Critical response

Mission: Impossible II received mixed reviews, with critics praising the fast-paced action scenes and Cruise's performance, but criticizing the plot, dialogue, little resemblance to its source material, and overall lack of substance. Review aggregation website Rotten Tomatoes indicates the film was certified as "Rotten" with overall approval rating of 58% based on 142 reviews, with an average score of 6/10. The site's critical consensus reads, "Your cranium may crave more substance, but your eyes will feast on the amazing action sequences".[7] Metacritic gives the film a weighted average score of 59 out of 100, based on 40 reviews, indicating "mixed or average reviews".[8]

Roger Ebert of the Chicago Sun-Times said that "if the first movie was entertaining as sound, fury, and movement, this one is more evolved, more confident, more sure-footed in the way it marries minimal character development to seamless action."[9] Owen Gleiberman of Entertainment Weekly felt the film was a "throwaway pleasure" but also "a triumph of souped-up action."[10] Ella Taylor of LA Weekly said that "every car chase, every plane crash, every potential drop off a cliff is a masterpiece of grace and surprise."[11] Desson Howe of The Washington Post said that "[John] Woo [...] takes complete command of the latest technology to create brilliant action sequences."[12] Lou Lumenick of the New York Post said, "Check your brains at the popcorn stand and hang on for a spectacular ride."[13]

J. Hoberman of The Village Voice called the film "a vaguely absurd thriller filled with elaborately superfluous setups and shamelessly stale James Bond riffs."[14] Dennis Harvey of Variety said the film is "even more empty a luxury vehicle than its predecessor" and that it "pushes the envelope in terms of just how much flashy packaging an audience will buy when there's absolutely nada inside."[15] Jonathan Rosenbaum of the Chicago Reader said that "no hero or villain winds up carrying any moral weight at all."[16]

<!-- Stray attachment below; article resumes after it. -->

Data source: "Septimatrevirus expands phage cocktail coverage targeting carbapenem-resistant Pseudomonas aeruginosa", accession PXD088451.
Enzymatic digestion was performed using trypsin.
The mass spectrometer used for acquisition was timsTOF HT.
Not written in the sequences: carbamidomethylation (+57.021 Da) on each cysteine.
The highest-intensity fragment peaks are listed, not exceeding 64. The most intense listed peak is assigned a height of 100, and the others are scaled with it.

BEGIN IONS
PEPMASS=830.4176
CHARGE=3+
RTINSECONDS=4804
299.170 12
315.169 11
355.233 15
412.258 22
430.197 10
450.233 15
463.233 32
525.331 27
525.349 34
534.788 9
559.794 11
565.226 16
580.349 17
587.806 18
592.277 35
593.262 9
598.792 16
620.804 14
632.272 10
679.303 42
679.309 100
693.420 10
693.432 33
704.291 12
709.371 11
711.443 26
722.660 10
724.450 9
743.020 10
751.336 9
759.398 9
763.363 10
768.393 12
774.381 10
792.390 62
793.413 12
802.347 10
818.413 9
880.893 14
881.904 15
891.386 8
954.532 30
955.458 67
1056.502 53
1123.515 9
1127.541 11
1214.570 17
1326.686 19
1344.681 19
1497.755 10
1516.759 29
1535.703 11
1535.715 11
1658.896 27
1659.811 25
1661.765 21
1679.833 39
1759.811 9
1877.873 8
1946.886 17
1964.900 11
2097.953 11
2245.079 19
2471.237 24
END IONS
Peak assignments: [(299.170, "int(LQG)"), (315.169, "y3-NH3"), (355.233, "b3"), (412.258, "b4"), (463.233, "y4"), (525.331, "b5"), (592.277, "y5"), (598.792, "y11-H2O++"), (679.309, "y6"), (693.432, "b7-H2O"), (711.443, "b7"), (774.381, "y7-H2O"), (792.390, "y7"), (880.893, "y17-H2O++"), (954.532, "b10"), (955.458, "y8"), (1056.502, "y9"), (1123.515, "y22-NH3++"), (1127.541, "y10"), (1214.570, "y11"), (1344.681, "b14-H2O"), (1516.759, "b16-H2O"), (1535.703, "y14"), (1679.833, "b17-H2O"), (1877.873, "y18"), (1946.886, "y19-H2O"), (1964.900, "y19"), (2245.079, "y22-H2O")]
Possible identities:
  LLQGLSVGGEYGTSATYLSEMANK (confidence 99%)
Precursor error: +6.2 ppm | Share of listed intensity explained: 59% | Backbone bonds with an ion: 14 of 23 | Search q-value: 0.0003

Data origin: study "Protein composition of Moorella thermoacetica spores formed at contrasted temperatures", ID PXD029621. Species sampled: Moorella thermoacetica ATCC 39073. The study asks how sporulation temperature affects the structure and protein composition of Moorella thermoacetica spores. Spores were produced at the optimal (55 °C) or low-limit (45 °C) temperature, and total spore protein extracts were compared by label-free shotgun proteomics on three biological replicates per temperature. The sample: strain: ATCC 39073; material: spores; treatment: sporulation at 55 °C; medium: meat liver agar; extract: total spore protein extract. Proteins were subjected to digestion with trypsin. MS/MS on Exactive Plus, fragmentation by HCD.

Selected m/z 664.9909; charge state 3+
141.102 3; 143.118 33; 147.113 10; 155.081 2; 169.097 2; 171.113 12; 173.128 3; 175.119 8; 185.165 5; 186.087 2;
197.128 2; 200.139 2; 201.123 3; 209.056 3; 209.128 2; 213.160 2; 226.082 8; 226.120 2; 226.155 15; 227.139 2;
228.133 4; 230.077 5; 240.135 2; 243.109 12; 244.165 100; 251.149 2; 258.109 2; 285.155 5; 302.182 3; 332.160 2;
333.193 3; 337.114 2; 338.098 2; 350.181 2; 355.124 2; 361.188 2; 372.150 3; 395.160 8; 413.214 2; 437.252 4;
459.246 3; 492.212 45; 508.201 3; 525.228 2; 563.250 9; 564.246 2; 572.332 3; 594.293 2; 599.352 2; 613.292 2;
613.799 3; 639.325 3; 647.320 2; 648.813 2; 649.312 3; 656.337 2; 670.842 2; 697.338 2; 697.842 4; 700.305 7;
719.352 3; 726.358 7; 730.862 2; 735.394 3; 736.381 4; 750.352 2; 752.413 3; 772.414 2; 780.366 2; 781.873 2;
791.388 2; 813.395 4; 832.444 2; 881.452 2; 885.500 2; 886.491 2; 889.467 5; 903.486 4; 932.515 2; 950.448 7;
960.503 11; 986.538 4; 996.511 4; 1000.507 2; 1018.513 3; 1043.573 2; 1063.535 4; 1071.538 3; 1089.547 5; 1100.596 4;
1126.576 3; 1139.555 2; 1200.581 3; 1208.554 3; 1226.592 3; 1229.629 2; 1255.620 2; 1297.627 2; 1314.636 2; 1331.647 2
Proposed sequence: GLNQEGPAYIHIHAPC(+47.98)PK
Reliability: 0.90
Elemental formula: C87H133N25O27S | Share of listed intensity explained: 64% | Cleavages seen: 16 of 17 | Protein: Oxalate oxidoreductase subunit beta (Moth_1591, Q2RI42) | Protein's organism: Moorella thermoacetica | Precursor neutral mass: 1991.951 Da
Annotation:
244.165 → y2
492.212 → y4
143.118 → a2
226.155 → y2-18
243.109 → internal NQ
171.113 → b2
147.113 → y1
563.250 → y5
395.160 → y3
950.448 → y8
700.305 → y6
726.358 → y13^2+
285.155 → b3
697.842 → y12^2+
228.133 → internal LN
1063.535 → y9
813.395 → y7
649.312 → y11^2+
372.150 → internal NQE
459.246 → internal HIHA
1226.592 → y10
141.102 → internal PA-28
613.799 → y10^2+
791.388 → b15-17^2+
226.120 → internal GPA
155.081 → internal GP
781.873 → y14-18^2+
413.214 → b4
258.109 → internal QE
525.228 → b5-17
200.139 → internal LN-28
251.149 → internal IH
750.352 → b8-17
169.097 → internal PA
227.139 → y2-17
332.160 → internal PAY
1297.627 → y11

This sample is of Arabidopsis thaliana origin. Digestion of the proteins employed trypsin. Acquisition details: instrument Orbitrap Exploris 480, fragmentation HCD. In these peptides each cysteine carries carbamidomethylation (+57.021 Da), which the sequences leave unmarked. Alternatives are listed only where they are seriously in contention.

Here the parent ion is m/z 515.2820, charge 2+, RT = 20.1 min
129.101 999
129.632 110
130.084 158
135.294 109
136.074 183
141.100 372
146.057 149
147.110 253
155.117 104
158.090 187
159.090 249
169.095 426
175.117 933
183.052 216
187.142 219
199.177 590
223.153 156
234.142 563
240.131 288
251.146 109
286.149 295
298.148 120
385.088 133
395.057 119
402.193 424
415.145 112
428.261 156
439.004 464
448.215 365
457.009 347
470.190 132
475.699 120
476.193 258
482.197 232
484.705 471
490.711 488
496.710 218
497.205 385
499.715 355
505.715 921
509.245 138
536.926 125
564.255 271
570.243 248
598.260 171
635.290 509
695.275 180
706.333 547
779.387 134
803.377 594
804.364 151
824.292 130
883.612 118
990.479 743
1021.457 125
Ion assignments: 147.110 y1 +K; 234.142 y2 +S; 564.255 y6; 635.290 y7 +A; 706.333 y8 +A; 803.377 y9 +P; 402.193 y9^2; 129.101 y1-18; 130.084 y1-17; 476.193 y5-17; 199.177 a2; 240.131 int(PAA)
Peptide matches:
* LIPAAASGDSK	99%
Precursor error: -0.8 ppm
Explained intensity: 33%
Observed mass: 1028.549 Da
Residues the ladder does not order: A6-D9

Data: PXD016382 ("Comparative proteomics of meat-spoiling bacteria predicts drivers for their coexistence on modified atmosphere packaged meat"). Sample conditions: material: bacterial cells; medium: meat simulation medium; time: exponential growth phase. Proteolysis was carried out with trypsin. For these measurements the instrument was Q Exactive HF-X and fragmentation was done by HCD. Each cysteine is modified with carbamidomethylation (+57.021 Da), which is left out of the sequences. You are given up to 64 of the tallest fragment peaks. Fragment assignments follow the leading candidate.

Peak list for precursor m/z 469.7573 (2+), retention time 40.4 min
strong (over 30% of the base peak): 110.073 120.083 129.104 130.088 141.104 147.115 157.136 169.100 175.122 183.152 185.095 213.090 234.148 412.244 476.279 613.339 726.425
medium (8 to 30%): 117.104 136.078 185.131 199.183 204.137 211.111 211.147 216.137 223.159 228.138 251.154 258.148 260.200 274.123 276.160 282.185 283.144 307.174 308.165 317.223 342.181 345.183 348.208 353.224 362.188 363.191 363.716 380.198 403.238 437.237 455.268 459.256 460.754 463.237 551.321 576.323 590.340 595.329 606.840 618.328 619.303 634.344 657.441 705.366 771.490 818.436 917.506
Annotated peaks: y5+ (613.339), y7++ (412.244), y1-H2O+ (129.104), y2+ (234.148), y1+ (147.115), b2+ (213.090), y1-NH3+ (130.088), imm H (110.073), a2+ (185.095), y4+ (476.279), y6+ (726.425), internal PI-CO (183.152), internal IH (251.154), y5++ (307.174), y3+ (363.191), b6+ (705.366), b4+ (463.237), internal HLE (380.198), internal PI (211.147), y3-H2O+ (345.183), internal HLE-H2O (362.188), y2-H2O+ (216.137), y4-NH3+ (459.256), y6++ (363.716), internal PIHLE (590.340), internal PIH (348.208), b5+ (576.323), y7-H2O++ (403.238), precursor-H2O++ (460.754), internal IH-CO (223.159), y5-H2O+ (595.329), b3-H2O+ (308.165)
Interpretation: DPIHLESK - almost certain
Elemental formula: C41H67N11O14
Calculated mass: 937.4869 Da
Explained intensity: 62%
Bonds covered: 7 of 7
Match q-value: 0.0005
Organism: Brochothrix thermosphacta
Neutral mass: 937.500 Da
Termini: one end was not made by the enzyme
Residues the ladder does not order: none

Mission: Impossible II was nominated for two Golden Raspberry Awards at the 2000 ceremony, including Worst Remake or Sequel and Worst Supporting Actress for Thandie Newton.[17]

A comedy short titled Mission: Improbable was shown during the 2000 MTV Movie Awards. It is a mockumentary of the behind-the-scenes stunts of Mission: Impossible II, and stars Cruise, Ben Stiller, and Woo.

See also

  • Mission: Impossible, the television series that served as an inspiration for the film series.


  1. ^ (15)"MISSION : IMPOSSIBLE II".  
  2. ^ a b c "Mission: Impossible II (2000)".  
  3. ^ "Moab Movie Locations - Take a tour of some of Moab's famous movie locations.". Retrieved 5 October 2014. 
  4. ^ "Friday Night with Jonathan Ross: Series 16: Episode 1".  
  5. ^ "Filmtracks: Gladiator (Hans Zimmer/Lisa Gerrard)".  
  6. ^ "Mission: Impossible 2 [Original Soundtrack]".  
  7. ^ "Mission Impossible 2 (2000)".  
  8. ^ "Mission: Impossible II".  
  9. ^  
  10. ^ "Mission: Impossible 2 (2000)", Owen Gleiberman, June 2, 2000, Entertainment Weekly, Time Inc.
  11. ^ Mission: Impossible II review, Ella Taylor, LA Weekly Archived January 15, 2008 at the Wayback Machine
  12. ^ "'M:I-2': Mission Accomplished", Desson Howe, May 26, 2000, The Washington Post.
  13. ^ Mission: Impossible II review, Lou Lumenick, New York Post. Archived June 13, 2001 at the Wayback Machine
  14. ^ "Smoke and Mirrors", J. Hoberman, May 30, 2000, The Village Voice.
  15. ^ "Mission: Impossible 2", Dennis Harvey, May 23, 2000, Variety.
  16. ^ Mission: Impossible II review, Jonathan Rosenbaum, Chicago Reader
  17. ^ "'"2000 RAZZIE Nominees & 'Winners. Golden Raspberry Award Foundation. December 4, 2005. Retrieved 2012-01-01. 

External links